Monday, April 30, 2018

the real thing

Between drizzling mizzling rains today, I paddled out and got a few pictures of Pulmonaria for you. These pictures accurately show how the colors pop up through the fallen leaves of last Autumn.

The largest leaves are red oak, which gives you an idea of the size of the plants.

And in this picture, you can see deep pink buds, and several flowers in the process of turning from pink to blue. This isn't the exact stem I painted, but it could have been.

I hadn't seen this plant until a kind gardener in town gave me some from her own garden. It was long past blooming, and when it came up the following year I did not know what it was, so the flowers were a big surprise. I posted a picture here on the blog  and several readers identified it for me.
Rereading that old blog post tonight also confirmed my feeling the bloodroot is usually up first.

Speaking of which, here is the bloodroot today: all tucked in against the cold.

Plants are simply amazing, aren't they?


Sunday, April 29, 2018

bits of color

This year, the Pulmonaria began to bloom a full week before the bloodroot. It was so refreshing to suddenly see a bit of pink and blue amidst the many shades of brown in the leaf litter still covering most of the gardens.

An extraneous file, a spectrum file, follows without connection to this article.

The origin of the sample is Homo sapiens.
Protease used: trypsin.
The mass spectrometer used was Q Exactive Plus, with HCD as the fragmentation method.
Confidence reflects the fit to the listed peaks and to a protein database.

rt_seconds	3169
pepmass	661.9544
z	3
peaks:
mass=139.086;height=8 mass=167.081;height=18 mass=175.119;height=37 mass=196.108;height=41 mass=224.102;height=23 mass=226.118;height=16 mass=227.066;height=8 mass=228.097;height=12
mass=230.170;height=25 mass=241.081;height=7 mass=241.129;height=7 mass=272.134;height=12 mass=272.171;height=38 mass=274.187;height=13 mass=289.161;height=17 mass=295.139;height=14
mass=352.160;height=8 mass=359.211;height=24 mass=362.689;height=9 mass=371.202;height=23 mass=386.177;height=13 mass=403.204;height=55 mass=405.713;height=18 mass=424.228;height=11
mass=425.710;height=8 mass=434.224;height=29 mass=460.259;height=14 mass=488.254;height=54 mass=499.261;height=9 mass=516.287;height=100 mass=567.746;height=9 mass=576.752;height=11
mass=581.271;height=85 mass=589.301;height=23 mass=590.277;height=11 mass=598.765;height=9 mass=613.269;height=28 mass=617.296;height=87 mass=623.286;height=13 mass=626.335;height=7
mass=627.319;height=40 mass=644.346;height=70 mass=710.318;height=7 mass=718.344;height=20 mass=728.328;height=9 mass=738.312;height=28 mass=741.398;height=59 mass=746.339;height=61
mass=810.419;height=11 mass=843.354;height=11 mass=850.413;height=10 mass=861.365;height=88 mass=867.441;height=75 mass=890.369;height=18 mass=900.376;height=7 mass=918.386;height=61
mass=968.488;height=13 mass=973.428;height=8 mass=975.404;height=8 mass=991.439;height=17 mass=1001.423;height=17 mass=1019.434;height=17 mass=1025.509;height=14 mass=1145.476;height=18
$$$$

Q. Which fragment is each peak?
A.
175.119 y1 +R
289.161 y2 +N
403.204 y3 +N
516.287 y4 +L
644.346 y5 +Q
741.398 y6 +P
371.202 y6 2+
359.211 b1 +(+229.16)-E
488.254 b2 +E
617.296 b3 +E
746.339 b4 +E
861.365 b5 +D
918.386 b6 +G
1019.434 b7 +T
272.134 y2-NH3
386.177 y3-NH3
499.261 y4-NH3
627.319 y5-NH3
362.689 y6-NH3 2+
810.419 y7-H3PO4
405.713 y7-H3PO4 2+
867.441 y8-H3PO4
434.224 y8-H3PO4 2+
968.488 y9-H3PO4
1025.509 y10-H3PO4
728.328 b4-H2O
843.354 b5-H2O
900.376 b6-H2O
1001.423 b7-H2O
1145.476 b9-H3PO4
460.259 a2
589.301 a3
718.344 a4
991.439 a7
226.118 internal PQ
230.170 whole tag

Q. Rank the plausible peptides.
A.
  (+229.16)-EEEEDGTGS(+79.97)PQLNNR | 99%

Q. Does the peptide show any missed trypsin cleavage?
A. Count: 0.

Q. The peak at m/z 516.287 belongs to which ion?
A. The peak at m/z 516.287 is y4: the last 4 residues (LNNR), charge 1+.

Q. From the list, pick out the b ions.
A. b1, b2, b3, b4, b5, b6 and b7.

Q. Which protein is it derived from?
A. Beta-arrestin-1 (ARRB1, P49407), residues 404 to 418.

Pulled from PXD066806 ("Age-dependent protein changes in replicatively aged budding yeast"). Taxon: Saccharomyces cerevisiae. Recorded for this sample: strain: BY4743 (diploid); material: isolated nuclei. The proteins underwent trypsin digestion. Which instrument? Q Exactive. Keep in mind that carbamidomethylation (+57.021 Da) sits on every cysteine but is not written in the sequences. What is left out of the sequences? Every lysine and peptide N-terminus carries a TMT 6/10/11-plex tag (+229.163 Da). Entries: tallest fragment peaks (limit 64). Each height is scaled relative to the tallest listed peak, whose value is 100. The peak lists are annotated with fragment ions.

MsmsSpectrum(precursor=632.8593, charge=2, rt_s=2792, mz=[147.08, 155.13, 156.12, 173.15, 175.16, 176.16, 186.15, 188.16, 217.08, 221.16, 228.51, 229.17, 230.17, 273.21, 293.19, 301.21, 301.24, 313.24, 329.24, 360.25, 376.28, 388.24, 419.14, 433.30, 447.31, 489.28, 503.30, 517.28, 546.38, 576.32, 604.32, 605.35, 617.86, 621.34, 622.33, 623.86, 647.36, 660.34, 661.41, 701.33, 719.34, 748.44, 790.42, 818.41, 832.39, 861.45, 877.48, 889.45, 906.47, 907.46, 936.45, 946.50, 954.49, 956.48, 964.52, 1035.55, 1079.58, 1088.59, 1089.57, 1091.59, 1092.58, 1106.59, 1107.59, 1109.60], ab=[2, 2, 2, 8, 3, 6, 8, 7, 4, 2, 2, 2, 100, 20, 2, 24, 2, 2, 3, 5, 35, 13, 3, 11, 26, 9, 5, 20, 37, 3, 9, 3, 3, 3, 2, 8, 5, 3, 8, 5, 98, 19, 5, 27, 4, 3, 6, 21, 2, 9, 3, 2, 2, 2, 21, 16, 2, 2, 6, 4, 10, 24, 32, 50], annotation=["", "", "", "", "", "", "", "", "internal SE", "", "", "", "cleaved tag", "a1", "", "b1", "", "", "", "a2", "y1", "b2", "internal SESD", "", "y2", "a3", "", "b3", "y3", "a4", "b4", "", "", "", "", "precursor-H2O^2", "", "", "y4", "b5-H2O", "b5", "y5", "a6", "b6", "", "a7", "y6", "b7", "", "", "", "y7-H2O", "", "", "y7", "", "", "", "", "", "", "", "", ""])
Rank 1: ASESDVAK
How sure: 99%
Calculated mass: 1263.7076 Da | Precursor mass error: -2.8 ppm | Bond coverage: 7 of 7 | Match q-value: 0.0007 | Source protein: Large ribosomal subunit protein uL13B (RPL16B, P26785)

The plants are only a few inches tall but they certainly have a lot going on in the Color Department. In addition to the multi-toned stems and prettily mottled leaves, the flowers begin to bloom in pink, then shift to a lavender blue!


Saturday, April 28, 2018

no turning back

Yesterday, a cluster of delicate bloodroot buds - which I've been admiring daily - 


The sky was overcast and rain soon began to fall, continuing all afternoon and right through the night. It was still raining when I got up this morning, and although it has now stopped, the sky is a heavy, dark grey.

But no matter.

The bloodroot is blooming.

That's it.

It's Spring!

Let's dive in.


Thursday, April 26, 2018

more than halfway there

Each Spring, after weeks of daily plodding out to the barns with my basket-o-brushes, there's always a point when I know I'm on the long, slow, downhill side of the annual cashmere harvest.

I haven't found a feasible alternative to these giant ziploc bags.